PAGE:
Burundian President Pierre Nkurunziza on Tuesday made a surprise visit to the Somali capital, Mogadishu.
The visit was apparently kept secret and the area surrounding the airport was under tight security, as two members of the Parliament were assassinated in the capital in less than 24 hours.
Upon his arrival, President Nkurunziza met his Somali counterpart Hassan Sheikh Mohamud and discussed issues of common interest to both sides.
He is expected to tour camps of Amisom peacekeepers in Mogadishu and held discussions with mission commanders.
Talking to Journalists, Somali President Hassan Sheikh Mohamud described the visit as a major step toward the development of friendly ties between the two nations.
He praised Burundi’s contribution to the peacekeeping efforts in the country.
“It gives me immense pleasure to welcome the President of Burundi to Mogadishu. Burundian troops have been in Somalia since December 2007 and I cannot underplay the contribution they have made to the security and stability of Somalia. We are deeply grateful to Burundi for the sacrifices their soldiers have made to help their Somali brothers.” “In the time that Burundian troops have been in Somalia as part of the AMISOM mission, much has changed” said President Hasan.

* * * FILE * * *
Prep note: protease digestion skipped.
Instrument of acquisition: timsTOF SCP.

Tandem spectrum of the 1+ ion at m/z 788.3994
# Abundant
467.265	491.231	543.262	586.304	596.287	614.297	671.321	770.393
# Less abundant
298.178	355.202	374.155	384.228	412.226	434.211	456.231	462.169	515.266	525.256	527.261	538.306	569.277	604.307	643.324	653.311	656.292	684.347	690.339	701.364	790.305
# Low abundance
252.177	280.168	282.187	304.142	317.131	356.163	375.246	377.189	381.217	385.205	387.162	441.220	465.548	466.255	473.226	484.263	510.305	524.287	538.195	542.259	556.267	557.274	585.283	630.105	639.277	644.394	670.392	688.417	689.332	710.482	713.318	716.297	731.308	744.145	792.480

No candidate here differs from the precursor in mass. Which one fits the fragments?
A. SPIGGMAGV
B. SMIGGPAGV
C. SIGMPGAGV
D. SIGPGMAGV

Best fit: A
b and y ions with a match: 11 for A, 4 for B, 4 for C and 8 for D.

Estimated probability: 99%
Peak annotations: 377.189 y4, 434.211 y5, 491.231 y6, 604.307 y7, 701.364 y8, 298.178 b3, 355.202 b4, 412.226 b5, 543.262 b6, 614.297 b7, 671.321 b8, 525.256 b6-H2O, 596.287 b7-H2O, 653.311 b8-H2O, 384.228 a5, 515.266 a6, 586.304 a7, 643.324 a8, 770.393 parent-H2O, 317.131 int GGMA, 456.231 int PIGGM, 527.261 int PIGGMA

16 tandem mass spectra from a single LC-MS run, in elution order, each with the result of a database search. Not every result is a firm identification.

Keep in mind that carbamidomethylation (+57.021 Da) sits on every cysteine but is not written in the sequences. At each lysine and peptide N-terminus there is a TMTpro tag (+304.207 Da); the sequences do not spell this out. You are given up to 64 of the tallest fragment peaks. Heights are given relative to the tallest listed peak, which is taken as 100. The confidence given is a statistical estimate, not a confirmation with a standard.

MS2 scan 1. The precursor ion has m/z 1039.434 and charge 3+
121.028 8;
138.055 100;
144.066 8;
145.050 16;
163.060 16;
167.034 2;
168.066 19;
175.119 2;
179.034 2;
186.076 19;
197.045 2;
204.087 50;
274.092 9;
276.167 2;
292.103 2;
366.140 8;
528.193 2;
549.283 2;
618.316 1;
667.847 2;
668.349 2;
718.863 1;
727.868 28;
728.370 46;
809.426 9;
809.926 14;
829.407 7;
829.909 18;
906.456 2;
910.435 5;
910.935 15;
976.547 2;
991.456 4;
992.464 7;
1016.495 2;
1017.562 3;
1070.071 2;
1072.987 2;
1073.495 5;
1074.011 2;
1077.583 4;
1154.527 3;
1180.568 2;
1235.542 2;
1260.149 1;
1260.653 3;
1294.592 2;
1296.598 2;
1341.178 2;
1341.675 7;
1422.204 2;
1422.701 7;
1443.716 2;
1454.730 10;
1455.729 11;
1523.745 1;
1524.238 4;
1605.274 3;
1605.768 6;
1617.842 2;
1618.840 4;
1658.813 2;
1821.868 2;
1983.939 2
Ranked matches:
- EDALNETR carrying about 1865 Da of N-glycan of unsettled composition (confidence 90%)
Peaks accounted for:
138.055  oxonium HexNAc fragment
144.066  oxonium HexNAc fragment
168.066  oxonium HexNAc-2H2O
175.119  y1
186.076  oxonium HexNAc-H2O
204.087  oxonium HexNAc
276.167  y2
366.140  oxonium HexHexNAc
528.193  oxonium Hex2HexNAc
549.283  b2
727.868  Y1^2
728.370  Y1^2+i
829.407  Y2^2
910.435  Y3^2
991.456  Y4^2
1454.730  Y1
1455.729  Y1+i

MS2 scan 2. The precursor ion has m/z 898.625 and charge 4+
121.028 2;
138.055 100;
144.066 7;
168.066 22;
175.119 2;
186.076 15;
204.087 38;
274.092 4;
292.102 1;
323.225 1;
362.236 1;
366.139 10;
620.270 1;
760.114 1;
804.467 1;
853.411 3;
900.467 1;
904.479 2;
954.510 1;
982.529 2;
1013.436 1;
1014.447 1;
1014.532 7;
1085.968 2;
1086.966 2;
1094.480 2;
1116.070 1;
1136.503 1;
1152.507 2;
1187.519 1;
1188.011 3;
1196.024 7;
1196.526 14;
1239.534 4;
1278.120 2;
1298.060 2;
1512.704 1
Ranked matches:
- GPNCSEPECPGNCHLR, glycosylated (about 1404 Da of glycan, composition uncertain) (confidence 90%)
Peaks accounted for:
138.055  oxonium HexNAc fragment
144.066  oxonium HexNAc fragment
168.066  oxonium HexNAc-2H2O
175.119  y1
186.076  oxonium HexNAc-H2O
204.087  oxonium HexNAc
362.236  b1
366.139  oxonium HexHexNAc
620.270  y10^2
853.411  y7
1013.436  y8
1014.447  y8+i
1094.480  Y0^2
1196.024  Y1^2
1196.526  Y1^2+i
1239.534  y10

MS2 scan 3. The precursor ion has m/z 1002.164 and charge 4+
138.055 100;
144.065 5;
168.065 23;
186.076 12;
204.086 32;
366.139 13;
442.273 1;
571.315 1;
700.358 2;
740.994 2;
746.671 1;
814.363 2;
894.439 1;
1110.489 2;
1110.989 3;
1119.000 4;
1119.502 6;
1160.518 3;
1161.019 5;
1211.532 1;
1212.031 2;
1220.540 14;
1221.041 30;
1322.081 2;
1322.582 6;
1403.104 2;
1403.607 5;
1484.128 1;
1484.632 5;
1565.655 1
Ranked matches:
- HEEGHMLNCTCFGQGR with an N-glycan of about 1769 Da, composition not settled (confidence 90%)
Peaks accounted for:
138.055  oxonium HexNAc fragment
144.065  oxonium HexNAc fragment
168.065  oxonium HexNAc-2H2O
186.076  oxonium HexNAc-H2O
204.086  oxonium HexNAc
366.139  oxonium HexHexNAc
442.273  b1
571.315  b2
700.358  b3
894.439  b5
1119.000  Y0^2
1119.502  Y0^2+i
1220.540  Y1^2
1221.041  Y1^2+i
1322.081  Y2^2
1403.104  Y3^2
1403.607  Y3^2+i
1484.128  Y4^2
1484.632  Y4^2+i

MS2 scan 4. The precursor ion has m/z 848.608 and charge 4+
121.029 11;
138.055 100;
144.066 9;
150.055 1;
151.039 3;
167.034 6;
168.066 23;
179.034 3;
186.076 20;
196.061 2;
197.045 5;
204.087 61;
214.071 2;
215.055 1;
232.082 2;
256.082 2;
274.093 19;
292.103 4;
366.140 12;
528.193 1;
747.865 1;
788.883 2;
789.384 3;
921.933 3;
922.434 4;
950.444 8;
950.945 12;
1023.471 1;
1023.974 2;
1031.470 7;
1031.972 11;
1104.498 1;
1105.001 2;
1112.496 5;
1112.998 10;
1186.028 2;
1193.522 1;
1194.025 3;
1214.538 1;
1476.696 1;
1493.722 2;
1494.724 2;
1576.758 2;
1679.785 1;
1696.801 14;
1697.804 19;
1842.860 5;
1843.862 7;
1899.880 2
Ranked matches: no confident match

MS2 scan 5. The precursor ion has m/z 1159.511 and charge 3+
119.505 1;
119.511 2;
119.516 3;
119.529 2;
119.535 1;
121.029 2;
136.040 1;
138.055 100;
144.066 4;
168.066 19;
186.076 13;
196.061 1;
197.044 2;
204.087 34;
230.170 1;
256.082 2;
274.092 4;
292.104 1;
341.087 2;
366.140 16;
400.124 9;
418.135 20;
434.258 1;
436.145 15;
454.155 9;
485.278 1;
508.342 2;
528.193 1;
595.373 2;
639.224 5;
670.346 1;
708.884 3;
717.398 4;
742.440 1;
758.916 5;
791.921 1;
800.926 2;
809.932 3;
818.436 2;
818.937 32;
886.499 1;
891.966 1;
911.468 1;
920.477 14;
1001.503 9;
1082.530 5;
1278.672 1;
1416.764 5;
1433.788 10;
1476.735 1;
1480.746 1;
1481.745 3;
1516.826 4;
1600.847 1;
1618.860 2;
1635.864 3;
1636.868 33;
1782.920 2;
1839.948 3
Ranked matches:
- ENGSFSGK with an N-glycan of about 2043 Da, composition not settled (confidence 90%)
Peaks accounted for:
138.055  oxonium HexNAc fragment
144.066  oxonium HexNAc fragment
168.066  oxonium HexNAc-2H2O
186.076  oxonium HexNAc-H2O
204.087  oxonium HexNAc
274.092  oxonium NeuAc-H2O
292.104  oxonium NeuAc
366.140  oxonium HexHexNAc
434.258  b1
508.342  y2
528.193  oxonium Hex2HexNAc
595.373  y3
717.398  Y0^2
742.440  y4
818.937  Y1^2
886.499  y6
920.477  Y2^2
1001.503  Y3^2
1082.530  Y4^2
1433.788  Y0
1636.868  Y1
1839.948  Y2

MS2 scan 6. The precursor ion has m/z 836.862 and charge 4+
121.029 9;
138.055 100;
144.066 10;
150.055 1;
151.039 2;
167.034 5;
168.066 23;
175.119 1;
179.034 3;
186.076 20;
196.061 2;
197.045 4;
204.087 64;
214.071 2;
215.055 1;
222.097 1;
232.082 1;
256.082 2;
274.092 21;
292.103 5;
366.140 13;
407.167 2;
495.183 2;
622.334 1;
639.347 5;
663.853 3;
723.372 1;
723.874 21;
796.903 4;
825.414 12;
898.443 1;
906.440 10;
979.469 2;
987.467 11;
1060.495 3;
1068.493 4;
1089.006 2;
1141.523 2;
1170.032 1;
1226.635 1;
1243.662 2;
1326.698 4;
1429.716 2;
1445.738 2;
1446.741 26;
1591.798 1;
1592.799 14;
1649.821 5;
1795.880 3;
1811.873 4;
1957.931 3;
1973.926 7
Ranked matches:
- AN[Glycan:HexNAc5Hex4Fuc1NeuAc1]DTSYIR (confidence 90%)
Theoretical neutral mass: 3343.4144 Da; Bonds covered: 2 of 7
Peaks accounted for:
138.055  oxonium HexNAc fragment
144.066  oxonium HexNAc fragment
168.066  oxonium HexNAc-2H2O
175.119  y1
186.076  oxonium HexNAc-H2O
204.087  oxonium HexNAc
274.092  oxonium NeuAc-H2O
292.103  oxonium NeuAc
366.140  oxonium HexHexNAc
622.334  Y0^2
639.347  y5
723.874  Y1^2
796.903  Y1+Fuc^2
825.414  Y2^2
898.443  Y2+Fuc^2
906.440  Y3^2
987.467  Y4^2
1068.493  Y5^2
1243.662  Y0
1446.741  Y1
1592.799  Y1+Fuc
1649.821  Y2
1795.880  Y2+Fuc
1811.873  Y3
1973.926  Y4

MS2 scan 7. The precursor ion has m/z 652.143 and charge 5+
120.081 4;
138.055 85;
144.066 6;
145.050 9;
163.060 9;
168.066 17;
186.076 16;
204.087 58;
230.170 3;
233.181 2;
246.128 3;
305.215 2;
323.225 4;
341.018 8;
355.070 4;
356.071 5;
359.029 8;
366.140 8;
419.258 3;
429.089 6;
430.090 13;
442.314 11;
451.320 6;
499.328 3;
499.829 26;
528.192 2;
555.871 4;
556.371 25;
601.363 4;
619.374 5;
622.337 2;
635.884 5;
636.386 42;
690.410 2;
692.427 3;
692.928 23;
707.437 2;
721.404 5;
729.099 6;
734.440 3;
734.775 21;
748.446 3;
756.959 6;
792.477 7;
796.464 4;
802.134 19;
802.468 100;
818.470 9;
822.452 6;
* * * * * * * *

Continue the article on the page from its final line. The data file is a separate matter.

The Burundian President expressed optimism about Somalia’s future, and reaffirmed his government commitment to work in partnership with the Somali government to promote peace and security.
“I am delighted to have visited Somalia at a crucial time for the Federal Government in their fight against Al Shabaab and terrorism. Burundi government now has appointed its first Ambassador to Somalia, we also have our troops serving with AMISOM who have been in Somalia since 2007 and the relationship between the two countries is excellent.” Said President Nkurunziza.
Last week, President Nkurunziza appointed a new ambassador to the war torn state in efforts to bolster the cooperation between both sides.
Burundi is part of the African union peacekeepers in Somalia since 2007 and has deployed more than 3,000 troops.